Manti Te’o did lose his grandmother this past fall. Annette Santiago died on Sept. 11, 2012, at the age of 72, according to Social Security Administration records in Nexis. But there is no SSA record there of the death of Lennay Marie Kekua, that day or any other. Her passing, recounted so many times in the national media, produces no obituary or funeral announcement in Nexis, and no mention in the Stanford student newspaper…The Stanford registrar’s office has no record that a Lennay Kekua ever enrolled. There is no record of her birth in the news. Outside of a few Twitter and Instagram accounts, there’s no online evidence that Lennay Kekua ever existed.

The photographs identified as Kekua—in online tributes and on TV news reports—are pictures from the social-media accounts of a 22-year-old California woman who is not named Lennay Kekua. She is not a Stanford graduate; she has not been in a severe car accident; and she does not have leukemia. And she has never met Manti Te’o.

After the news broke, Manti issued this personal statement:

“This is incredibly embarrassing to talk about, but over an extended period of time, I developed an emotional relationship with a woman I met online. We maintained what I thought to be an authentic relationship by communicating frequently online and on the phone, and I grew to care deeply about her.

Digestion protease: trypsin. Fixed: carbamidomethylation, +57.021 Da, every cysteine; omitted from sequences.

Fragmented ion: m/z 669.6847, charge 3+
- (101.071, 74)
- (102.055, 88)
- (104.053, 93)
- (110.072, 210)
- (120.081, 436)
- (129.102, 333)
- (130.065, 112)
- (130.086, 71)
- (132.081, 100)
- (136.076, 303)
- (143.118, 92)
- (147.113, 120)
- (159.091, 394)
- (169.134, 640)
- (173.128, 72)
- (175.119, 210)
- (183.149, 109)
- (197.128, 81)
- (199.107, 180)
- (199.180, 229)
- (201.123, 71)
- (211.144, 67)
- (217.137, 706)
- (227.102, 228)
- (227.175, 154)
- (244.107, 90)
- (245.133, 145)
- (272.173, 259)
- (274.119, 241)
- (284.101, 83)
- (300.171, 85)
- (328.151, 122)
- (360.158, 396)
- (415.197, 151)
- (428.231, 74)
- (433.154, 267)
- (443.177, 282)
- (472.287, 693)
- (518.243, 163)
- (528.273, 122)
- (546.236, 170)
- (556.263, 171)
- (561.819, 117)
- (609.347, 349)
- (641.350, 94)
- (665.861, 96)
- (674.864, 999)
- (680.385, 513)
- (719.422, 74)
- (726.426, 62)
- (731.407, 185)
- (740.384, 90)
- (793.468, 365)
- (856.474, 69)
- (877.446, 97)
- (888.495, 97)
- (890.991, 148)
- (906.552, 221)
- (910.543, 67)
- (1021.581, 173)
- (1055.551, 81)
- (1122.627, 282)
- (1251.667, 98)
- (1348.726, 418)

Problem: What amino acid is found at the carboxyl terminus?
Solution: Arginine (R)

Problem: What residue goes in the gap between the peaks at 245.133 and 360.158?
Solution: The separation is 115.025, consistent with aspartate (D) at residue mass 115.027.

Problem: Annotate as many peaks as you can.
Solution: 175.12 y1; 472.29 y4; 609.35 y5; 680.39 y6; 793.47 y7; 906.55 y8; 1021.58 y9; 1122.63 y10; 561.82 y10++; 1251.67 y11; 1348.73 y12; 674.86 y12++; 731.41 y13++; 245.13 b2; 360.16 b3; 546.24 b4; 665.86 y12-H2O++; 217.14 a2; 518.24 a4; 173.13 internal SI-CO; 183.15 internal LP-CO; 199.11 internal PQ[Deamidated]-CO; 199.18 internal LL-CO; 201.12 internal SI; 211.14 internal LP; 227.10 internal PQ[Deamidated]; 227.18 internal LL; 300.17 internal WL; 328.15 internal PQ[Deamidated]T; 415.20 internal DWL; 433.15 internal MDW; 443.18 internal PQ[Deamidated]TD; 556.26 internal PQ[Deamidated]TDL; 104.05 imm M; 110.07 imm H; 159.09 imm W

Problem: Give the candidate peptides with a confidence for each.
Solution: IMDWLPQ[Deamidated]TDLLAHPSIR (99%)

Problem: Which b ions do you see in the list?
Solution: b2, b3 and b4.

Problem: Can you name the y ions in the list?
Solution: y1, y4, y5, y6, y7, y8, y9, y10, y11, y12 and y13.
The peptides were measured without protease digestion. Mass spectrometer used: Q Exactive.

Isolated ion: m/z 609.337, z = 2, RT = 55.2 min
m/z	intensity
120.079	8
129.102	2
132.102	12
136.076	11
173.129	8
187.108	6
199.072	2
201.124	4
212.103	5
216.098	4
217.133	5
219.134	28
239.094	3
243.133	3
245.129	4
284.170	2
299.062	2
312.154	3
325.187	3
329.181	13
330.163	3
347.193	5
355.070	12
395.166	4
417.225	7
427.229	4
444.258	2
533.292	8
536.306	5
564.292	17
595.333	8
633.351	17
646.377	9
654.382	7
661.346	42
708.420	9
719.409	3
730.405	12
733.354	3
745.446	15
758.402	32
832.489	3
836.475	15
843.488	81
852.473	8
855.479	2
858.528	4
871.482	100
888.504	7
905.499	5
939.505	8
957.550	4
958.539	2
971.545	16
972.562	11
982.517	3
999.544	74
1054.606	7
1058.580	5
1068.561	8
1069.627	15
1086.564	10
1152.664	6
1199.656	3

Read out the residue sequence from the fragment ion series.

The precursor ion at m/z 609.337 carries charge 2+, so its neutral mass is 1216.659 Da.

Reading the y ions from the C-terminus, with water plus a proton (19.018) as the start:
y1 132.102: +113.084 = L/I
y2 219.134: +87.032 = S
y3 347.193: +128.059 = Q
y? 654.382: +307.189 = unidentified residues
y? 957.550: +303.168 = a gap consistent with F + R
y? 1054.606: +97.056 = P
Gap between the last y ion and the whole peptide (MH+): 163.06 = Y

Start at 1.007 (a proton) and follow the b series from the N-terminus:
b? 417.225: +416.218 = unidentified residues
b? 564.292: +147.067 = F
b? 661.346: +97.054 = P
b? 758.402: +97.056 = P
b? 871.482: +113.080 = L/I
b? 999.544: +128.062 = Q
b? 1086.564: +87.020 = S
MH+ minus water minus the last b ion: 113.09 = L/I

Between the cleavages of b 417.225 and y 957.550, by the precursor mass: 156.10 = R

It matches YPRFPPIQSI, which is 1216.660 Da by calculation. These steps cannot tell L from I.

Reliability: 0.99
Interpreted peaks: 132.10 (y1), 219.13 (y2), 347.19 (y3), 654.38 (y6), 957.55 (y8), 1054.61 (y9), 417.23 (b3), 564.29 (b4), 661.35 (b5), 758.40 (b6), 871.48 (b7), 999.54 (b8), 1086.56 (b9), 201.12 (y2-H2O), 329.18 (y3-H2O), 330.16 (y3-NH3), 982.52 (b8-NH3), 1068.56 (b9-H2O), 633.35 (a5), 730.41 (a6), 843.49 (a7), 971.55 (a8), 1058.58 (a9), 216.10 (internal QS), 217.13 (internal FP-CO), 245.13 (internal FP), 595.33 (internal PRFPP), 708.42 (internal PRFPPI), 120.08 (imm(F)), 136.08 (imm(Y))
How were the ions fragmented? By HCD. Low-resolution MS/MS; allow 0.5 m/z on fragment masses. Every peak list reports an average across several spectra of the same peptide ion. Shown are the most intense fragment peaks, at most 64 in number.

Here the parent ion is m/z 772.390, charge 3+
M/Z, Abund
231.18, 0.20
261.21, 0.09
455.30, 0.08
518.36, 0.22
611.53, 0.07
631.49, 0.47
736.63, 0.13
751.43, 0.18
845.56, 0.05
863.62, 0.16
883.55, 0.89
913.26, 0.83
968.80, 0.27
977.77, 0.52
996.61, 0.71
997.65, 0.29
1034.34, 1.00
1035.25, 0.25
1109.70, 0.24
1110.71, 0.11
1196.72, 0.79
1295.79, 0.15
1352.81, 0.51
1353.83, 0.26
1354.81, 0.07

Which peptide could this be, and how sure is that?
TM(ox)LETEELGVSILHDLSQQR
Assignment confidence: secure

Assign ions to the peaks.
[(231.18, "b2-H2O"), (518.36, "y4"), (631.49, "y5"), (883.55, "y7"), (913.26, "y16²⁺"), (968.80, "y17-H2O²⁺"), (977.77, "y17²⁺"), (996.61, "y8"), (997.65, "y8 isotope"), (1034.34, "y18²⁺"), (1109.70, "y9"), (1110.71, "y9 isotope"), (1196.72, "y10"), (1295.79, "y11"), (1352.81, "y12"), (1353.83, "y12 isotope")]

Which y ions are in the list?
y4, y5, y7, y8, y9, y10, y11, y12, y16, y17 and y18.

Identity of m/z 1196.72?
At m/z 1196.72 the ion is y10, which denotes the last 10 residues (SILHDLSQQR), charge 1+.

“To realize that I was the victim of what was apparently someone’s sick joke and constant lies was, and is, painful and humiliating.

“It further pains me that the grief I felt and the sympathies expressed to me at the time of my grandmother’s death in September were in any way deepened by what I believed to be another significant loss in my life. “I am enormously grateful for the support of my family, friends and Notre Dame fans throughout this year. To think that I shared with them my happiness about my relationship and details that I thought to be true about her just makes me sick. I hope that people can understand how trying and confusing this whole experience has been.